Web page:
It seems fair to say that the game was won in the field. In fact, if it were not for the 47 runs scored in Pakistanâ€™s last twelve balls, courtesy of some fantastic play from Abdul Razzaq, England would have wrapped up the game around about the 40th over of their reply. Pakistanâ€™s bowling performance showed signs of the problems that have been hounding the hosts all summer â€“ tiredness and inaccuracy. Whilst England batted well, Ian Bell in particular, only Asif and Hafeez really troubled in what was a comfortable run chase.
England bowled well for the majority of their 50 overs. Whilst Iâ€™m happy to give credit, especially to debutant Michael Yardy, I do hope Strauss starts to think his bowling changes at the death through a little more for Edgbaston. There seemed little sense in cutting Dalrymple off after 9 overs, or in taking off Broad after his over took a wicket for only a single. Nevertheless, for the moment, Iâ€™m going to celebrate a one-day game mostly memorable in its result â€“ Englandâ€™s first win in a series that wasnâ€™t already dead since last year – and in the fact Trescothick was dropped for the first time in his England career.
In an unsettling development, England nearly competed on an even keel in the third ODI against Pakistan at The Rose Bowl. They nearly took them to the wire, too. Today is the fourth of the five-match series and yet again England are faced with a selection headache. Marcus Trescothickâ€™s withdrawal from the Champions Trophy means he could miss todayâ€™s match, too, as Andrew Strauss alluded to. And surely one of Sajid Mahmood or Rikki Clarke will be dropped in place of Graham Onions; at least, we hope so.
Weather is set fine, so we should have a full dayâ€™s play â€“ although, inevitably, the dew and moisture of Britainâ€™s late summer will affect conditions under the lights. Iâ€™ll be on ball-by-ball, so keep an eye on Cricinfo and leave your comments below of the dayâ€™s events.
So who exactly will be opening the batting tomorrow? It seems as if Trescothick is not expected to, though I have not seen any mention of his being removed from the squad. There are also murmurs that Pietersen might be promoted to open. David Lloyd has been consistent in his belief that England don’t, and should, make more of the early powerplays. Could Pietersen do the trick? I’m not convinced. But I think Ian Bell should open, so what do I know.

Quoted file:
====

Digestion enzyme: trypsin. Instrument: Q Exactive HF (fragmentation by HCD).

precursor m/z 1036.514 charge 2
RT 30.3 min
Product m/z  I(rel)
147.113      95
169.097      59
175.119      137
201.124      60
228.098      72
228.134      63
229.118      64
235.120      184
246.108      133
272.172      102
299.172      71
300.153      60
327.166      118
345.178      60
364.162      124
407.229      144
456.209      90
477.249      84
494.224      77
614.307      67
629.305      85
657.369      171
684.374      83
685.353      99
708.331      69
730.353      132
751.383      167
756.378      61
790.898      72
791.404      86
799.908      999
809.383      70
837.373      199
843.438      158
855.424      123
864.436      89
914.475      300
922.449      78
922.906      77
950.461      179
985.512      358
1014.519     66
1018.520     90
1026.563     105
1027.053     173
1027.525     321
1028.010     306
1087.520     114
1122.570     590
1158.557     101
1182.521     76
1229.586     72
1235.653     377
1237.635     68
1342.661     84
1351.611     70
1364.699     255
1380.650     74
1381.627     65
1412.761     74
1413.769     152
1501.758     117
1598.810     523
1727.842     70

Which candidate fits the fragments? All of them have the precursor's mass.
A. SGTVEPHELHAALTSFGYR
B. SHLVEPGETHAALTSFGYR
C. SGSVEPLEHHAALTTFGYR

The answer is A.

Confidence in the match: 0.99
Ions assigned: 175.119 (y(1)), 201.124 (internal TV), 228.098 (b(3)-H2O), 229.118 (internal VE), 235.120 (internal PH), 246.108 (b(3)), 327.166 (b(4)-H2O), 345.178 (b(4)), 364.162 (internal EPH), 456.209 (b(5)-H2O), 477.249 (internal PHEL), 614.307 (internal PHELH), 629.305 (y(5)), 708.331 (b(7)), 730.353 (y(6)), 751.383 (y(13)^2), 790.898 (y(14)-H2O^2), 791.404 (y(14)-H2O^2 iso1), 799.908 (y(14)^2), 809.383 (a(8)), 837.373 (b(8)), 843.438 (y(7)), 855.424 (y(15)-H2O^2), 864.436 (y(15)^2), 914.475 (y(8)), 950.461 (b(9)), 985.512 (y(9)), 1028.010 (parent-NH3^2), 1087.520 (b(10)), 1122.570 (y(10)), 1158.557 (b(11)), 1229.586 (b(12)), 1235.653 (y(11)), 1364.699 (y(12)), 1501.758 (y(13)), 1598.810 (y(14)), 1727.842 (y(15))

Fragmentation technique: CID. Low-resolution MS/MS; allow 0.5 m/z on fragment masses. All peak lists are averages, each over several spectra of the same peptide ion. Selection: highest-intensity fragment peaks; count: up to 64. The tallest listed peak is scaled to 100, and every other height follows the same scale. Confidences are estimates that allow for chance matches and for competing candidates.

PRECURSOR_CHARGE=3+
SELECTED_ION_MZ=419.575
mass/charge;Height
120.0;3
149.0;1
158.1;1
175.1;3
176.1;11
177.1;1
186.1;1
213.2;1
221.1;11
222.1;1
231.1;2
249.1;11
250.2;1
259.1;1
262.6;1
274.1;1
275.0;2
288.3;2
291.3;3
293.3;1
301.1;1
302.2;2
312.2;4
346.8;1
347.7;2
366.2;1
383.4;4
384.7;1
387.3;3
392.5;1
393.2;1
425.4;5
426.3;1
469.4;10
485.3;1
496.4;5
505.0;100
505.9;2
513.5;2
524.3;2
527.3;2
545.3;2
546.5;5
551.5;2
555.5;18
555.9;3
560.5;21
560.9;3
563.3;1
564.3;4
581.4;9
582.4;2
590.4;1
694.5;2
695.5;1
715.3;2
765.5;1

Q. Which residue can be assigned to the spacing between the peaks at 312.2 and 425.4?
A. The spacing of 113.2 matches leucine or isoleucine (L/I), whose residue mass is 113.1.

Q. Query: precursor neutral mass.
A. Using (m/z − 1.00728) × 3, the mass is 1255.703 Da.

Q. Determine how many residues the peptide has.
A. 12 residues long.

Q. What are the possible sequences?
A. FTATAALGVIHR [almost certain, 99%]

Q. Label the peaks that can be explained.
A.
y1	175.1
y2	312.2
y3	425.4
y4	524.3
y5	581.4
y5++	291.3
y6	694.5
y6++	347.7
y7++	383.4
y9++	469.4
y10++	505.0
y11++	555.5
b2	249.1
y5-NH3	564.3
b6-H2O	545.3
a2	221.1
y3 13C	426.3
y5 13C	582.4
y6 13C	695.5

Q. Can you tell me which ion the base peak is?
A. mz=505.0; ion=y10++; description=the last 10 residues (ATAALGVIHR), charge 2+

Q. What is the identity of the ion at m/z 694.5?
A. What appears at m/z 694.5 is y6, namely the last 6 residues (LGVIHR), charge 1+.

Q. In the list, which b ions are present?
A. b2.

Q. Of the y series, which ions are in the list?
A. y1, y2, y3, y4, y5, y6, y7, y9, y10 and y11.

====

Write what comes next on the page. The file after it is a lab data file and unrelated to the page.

Update November 14 2006
He’s left the Ashes
Yesterday, England were granted a three-day extension to name their final squad of 14 for the Champions Trophy. And today’s news is that Marcus Trescothick has opted out.
He left England’s tour of India earlier this year due to a virus, although speculation was rife. But the medical reasons behind his latest omission are ambiguous at best:
A spokesman from Performance Healthcare, the specialists treating Trescothick, said: “After his return from the tour of India in March, Marcus sought specialist help for his ongoing symptoms. In addition to the deleterious effects of the acquired gastrointestinal infection on his health, it later became evident that he was also suffering from an underlying stress-related illness.
“He has been receiving specialist treatment, which has allowed him to resume his position in the England team. However, we believe that it would be premature for him to tour India in October. Rest is an important part of his treatment and he will need recovery time before the Ashes tour of Australia which begins in November.”
I hope he’s left alone and the media don’t hound him, although if he pulls out of the Ashes – please God no! – there’ll be no stopping them. All very confusing, and a huge blow to England’s fledgling one-day team.